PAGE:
“If you like a wine that you drink, now with your phone, it’s so easy. Just take a picture of the label. You learn about it. You learn where it comes from and what the soil is like and why you like it. And that’ll lead you to another wine” –
1. How long can I leave a bottle of opened wine in the fridge for?
My advice wine lovers, is, open a bottle and drink it all, or use left over wine for cooking. If however you have no other choice, decant the leftover wine into a container that’s small enough to accommodate the leftover wine. This way, the wine will not spoil. Sparkling wine should be drunk when opened as loss of bubbles results in a flat wine. Red and white wine can be kept for 2-5 days, with luck.
2. Is bottled wine more superior to boxed wine?
Interestingly, and in my opinion, Yes and No. Yes, in that, bottled wine is more intimate, as in the number of pours and wines ranging from basic to premium quality can be found. No, because the quality of boxed wine has increased over the years to the extent of some premium wines being boxed. Think about a party and how a boxed wine will be convenient when serving a larger number of people with the same wine.
3. For how long can boxed wine be kept open?
Boxed wine can be kept for anything between four and six weeks, as long as it’s still within the expiry date, which is indicated on the box.
Basic sweet wines are added with sweet grape juice during the fermentation process, to make them sweeter. The finer sweet wines are made as a result of concentrated sugar in the actual grapes
4. What happens if I leave a bottle of wine, in the heat, in a car, all day?
Please don’t put wine bottles in such harsh situations. The wine will fast deteriorate.
5. Is it fair for me to take back a bottle of wine left in a hot car all day, back, to a wine shop?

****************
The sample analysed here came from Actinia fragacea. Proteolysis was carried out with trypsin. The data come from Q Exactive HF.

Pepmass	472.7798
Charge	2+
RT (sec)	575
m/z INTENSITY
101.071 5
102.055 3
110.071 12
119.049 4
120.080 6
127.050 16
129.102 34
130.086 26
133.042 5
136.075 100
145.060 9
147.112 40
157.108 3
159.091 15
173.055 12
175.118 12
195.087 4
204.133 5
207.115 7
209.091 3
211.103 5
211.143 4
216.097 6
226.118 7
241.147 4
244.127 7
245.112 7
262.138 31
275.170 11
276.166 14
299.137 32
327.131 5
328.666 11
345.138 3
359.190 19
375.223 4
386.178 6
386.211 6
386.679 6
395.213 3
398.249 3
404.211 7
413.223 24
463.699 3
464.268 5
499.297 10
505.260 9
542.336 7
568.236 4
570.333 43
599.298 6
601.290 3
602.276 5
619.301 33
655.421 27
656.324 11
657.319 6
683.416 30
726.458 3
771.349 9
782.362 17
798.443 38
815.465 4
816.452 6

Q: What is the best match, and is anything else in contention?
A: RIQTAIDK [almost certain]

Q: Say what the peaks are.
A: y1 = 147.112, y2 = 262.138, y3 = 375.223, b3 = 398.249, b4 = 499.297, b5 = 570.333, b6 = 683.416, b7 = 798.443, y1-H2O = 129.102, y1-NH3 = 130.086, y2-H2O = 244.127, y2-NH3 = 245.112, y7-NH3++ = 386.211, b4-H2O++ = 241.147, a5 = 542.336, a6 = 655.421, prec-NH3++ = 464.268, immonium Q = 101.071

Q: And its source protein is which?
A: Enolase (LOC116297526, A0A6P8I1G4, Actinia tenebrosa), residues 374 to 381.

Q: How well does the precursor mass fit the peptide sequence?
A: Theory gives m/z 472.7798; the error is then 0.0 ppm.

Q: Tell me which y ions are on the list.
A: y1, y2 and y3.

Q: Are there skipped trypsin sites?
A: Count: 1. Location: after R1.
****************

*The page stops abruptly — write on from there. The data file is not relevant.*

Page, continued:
It is definitely unfair, as wine storage is important for this delicate beverage. Wine should always be kept in cool temperatures.
6. When I order wine in a restaurant, why does the waiter/waitress show me the label and give me a taste pour?
Firstly, the label is for you to verify that the wine ordered is the wine you’re being served with and secondly, the taste pour you’re given is to enable you to taste the wine, to ensure it is a fresh wine in case the wine is spoilt. A good wine should always have a clean smell.
7. I drink beers and spirits and would like to start drinking wine, which wine would you recommend I start with?
I’d say, give both red and white wine a try, but perhaps starting off with the lighter bodied wines like sauvignon Blanc, Chenin Blanc, Unwooded pinot noirs and dry Rosés.
8. What is a vintage year?
It is the growing season in which a particular wine was produced and a vintage wine is wine made from the harvest of a single year.
9. What is a Non-vintage (NV)?
When a wine is classified as a non-vintage, it means grapes from two or more vintages have been used in the production of that wine.
10. Which wine is better, red or white wine?
I love this question because it is one of those questions you as a wine lover answers individually. The taste of a wine is determined by your palate, so go on, tell me which wine is better for you wine lovers.
11. I care about my wine and would like to know how much artificial sugar is added to wines
This is an important question, as I too, love looking after my health. All sugars in wine are from the grapes, classified as residual sugar. I know a lot of people are suspicious in that ‘sugar’ has been added to some sweet wines.
Basic sweet wines are added with sweet grape juice during the fermentation process, to make them sweeter. The finer sweet wines are made as a result of concentrated sugar in the actual grapes. These include Late Harvest, Noble Late Harvest and several other types all over the world. The only and rare times sugar, not from grapes is added, is to increase the final alcoholic strength of the wine before or during fermentation, rather than to sweeten the wine.
12. I am confused between a Merlot and a ‘White’ Merlot? Please explain.
I totally understand, as Merlot is a red grape. Remember, most grapes, whether red or white, have white juice, apart from a few. A ‘white’ Merlot is wine made from the juice, but, with no skin contact.
Once you start a wine journey, questions are a huge part of it. Thank you wine lovers for allowing your questions to enrich more wine lovers than just you.
Let’s keep them coming in. With a wine cheer to all wine lovers, set your palates free and explore the world of wines.
About the writer:
Lebbie is a qualified passion-filled Wine Consultant who spends quality time with wine through travel, study, wine chat and of course sipping on wines.
DID YOU KNOW?
Alicante Bouschet is a French grape variety that has red juice.